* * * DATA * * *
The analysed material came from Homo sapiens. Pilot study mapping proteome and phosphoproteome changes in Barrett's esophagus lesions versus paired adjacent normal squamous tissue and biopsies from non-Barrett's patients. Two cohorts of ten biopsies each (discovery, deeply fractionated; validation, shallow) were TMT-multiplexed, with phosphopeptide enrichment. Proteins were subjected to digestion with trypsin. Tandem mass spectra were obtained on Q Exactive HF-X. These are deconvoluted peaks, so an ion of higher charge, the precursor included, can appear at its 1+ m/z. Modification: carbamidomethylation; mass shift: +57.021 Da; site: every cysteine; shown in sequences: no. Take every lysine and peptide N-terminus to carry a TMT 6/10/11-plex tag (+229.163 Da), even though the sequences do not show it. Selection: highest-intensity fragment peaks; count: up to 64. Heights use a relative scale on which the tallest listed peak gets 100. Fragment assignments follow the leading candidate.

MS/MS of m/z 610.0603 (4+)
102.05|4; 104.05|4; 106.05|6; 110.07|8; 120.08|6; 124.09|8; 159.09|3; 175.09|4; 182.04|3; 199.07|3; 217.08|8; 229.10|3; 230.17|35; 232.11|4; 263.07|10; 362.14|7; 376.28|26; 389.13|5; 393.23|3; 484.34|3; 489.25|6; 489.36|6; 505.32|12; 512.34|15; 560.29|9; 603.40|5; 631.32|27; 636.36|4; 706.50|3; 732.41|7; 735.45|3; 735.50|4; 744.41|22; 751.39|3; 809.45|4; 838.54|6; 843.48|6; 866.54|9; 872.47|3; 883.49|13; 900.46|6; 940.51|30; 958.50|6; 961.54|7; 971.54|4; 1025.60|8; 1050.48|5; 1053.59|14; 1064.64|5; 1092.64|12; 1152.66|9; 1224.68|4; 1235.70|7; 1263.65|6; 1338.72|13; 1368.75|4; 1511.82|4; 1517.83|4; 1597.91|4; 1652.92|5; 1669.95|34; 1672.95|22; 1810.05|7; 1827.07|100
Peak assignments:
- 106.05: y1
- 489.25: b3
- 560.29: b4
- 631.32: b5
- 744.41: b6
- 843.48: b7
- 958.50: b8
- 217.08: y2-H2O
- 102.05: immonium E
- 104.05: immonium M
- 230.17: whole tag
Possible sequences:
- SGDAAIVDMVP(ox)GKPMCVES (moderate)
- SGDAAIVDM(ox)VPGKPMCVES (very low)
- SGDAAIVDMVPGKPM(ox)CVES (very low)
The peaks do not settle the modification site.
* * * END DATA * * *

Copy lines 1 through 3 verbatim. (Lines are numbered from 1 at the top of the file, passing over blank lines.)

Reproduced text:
The analysed material came from Homo sapiens. Pilot study mapping proteome and phosphoproteome changes in Barrett's esophagus lesions versus paired adjacent normal squamous tissue and biopsies from non-Barrett's patients. Two cohorts of ten biopsies each (discovery, deeply fractionated; validation, shallow) were TMT-multiplexed, with phosphopeptide enrichment. Proteins were subjected to digestion with trypsin. Tandem mass spectra were obtained on Q Exactive HF-X. These are deconvoluted peaks, so an ion of higher charge, the precursor included, can appear at its 1+ m/z. Modification: carbamidomethylation; mass shift: +57.021 Da; site: every cysteine; shown in sequences: no. Take every lysine and peptide N-terminus to carry a TMT 6/10/11-plex tag (+229.163 Da), even though the sequences do not show it. Selection: highest-intensity fragment peaks; count: up to 64. Heights use a relative scale on which the tallest listed peak gets 100. Fragment assignments follow the leading candidate.

MS/MS of m/z 610.0603 (4+)
102.05|4; 104.05|4; 106.05|6; 110.07|8; 120.08|6; 124.09|8; 159.09|3; 175.09|4; 182.04|3; 199.07|3; 217.08|8; 229.10|3; 230.17|35; 232.11|4; 263.07|10; 362.14|7; 376.28|26; 389.13|5; 393.23|3; 484.34|3; 489.25|6; 489.36|6; 505.32|12; 512.34|15; 560.29|9; 603.40|5; 631.32|27; 636.36|4; 706.50|3; 732.41|7; 735.45|3; 735.50|4; 744.41|22; 751.39|3; 809.45|4; 838.54|6; 843.48|6; 866.54|9; 872.47|3; 883.49|13; 900.46|6; 940.51|30; 958.50|6; 961.54|7; 971.54|4; 1025.60|8; 1050.48|5; 1053.59|14; 1064.64|5; 1092.64|12; 1152.66|9; 1224.68|4; 1235.70|7; 1263.65|6; 1338.72|13; 1368.75|4; 1511.82|4; 1517.83|4; 1597.91|4; 1652.92|5; 1669.95|34; 1672.95|22; 1810.05|7; 1827.07|100